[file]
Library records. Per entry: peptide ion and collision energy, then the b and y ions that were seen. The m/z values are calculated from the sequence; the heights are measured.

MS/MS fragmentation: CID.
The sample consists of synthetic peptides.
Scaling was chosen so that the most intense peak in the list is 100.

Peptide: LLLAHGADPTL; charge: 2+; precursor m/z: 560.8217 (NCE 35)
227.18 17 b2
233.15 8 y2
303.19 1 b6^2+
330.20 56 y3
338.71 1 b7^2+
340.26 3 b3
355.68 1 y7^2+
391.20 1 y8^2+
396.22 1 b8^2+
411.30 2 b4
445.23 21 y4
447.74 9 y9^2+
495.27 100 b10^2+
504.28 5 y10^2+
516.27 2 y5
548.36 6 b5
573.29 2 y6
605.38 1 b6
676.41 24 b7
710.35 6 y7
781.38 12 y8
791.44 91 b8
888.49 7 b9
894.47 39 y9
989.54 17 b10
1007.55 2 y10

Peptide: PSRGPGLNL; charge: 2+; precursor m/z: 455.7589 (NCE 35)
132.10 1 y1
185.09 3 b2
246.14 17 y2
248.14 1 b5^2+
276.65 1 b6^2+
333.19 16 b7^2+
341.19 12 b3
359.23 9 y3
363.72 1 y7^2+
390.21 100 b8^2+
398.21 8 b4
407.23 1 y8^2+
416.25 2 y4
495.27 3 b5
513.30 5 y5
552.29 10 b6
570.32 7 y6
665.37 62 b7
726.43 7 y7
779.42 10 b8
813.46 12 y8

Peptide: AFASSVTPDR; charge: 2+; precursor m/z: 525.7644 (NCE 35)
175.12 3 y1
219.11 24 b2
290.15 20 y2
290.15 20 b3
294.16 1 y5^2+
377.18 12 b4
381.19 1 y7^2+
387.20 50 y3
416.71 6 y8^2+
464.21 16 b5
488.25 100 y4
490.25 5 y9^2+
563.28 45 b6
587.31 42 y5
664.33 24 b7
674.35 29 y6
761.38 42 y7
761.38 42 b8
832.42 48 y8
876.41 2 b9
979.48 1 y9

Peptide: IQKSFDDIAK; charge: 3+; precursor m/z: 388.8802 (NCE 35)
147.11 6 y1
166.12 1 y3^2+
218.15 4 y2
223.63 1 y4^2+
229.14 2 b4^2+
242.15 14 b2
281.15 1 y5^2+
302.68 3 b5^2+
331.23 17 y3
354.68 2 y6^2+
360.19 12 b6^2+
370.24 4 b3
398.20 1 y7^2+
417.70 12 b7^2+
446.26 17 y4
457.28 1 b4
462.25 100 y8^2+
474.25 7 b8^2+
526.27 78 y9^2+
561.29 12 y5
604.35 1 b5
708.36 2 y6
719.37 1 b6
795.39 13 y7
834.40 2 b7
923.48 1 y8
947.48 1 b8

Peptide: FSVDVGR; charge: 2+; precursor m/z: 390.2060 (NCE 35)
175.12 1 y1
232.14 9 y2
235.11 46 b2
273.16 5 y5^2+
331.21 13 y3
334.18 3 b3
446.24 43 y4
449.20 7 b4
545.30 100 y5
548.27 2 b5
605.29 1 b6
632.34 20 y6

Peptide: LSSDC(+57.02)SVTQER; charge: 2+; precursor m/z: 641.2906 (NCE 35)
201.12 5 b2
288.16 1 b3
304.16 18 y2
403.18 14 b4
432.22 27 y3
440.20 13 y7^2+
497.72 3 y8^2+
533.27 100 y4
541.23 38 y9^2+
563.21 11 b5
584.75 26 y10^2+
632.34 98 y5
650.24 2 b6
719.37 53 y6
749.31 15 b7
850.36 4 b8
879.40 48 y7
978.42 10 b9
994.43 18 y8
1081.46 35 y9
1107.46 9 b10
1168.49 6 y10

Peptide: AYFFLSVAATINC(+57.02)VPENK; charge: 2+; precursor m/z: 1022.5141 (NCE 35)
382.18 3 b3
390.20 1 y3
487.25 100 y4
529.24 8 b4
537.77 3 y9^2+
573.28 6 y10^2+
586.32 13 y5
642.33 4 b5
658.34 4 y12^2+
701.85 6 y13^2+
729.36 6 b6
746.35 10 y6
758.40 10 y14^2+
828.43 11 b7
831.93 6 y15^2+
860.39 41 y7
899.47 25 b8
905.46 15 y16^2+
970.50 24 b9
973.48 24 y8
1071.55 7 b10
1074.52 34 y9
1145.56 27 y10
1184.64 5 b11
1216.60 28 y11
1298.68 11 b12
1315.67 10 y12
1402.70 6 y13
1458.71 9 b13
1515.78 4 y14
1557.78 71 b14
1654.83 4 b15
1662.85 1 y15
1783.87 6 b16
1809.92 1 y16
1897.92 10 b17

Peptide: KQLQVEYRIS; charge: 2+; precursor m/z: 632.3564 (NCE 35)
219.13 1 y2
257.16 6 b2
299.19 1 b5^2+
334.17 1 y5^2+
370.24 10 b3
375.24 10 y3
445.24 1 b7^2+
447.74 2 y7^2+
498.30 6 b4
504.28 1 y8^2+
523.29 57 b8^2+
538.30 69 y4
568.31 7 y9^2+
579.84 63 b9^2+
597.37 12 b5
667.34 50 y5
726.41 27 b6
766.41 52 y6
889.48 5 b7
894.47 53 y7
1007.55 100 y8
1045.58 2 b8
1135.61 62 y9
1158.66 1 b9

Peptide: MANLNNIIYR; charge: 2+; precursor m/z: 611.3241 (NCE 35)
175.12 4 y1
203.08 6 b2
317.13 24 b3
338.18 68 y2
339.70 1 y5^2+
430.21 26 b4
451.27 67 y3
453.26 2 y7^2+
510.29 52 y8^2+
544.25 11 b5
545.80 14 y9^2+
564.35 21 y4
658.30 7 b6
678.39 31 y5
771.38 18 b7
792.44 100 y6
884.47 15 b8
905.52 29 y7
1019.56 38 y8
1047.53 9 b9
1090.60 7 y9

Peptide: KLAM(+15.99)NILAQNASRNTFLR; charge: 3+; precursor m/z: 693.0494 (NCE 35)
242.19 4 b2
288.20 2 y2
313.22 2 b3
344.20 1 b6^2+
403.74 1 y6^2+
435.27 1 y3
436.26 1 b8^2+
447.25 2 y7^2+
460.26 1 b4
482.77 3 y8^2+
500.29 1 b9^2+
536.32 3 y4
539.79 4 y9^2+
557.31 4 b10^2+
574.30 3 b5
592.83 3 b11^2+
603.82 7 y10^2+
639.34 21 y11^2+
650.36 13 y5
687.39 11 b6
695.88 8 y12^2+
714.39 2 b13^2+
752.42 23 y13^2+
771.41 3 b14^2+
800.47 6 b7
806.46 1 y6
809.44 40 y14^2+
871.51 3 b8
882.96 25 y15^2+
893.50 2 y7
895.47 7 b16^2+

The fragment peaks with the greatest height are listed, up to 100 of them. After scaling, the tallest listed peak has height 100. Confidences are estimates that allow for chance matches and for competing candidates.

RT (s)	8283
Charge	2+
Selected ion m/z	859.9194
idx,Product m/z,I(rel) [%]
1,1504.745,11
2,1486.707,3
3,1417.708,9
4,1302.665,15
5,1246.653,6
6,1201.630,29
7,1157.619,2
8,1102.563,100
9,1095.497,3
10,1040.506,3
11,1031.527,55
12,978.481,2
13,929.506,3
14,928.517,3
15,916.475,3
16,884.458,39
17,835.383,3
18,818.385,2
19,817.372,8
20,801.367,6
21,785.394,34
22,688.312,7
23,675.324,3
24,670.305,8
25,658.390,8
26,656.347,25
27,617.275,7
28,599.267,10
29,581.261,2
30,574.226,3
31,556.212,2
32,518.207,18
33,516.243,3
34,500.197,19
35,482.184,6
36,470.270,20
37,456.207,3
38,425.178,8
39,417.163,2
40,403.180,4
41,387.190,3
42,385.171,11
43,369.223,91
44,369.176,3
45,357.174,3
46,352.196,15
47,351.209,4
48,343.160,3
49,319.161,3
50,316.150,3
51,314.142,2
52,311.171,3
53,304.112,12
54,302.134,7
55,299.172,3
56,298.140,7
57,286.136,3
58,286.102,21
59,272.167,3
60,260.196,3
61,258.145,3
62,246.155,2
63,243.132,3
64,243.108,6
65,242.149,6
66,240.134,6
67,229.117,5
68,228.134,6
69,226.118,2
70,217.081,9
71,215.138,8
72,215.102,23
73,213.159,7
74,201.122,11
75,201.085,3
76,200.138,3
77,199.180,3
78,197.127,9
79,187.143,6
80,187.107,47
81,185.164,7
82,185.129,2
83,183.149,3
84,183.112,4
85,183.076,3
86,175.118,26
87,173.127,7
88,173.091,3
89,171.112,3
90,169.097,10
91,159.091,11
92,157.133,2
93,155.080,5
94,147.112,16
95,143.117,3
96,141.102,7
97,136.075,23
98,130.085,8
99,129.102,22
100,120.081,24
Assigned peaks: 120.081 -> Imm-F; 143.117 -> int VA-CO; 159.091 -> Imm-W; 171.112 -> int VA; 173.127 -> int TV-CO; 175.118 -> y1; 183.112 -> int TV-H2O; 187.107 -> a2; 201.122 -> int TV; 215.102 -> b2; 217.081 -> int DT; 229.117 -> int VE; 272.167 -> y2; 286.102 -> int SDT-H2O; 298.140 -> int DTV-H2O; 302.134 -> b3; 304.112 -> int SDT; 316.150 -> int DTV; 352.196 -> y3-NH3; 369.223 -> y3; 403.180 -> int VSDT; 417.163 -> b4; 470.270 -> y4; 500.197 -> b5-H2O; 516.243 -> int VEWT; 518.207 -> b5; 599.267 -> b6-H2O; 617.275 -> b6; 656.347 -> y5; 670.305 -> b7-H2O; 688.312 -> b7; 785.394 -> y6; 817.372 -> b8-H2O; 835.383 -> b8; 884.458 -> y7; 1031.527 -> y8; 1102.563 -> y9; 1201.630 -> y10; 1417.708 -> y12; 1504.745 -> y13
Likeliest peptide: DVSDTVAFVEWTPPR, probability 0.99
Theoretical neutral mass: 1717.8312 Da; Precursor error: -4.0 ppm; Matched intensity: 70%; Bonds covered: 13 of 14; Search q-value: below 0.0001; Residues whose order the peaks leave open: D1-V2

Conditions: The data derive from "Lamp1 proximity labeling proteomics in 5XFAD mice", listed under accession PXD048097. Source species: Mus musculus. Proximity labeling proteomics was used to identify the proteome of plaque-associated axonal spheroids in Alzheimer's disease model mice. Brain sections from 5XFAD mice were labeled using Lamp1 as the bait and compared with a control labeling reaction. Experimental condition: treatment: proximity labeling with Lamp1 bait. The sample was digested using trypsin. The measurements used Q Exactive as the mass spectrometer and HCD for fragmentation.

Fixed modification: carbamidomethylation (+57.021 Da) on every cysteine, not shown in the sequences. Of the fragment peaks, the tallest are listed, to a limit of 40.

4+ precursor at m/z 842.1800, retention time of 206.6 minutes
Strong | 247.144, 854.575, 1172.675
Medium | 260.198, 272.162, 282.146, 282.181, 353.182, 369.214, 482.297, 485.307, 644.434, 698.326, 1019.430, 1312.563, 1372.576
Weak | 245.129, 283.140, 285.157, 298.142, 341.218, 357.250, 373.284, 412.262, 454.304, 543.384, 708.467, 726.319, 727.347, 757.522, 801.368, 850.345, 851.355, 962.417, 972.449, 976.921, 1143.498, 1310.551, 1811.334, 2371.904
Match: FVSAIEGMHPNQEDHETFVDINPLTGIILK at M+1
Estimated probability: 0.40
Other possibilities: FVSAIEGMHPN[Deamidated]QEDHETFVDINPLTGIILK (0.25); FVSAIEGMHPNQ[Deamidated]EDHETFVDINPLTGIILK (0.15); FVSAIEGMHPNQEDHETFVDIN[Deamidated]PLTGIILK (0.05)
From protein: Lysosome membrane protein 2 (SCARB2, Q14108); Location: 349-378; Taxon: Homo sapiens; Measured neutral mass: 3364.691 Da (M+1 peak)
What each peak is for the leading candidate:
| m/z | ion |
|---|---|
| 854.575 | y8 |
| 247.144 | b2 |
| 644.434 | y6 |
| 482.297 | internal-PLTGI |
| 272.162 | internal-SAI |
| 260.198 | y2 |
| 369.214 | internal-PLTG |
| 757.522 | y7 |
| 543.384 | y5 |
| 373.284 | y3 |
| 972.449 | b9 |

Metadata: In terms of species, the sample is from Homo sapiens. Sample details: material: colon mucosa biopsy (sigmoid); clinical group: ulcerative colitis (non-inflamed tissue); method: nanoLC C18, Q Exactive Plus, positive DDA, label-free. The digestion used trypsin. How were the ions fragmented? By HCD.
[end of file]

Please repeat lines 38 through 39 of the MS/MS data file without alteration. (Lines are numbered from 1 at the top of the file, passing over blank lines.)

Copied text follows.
333.19 16 b7^2+
341.19 12 b3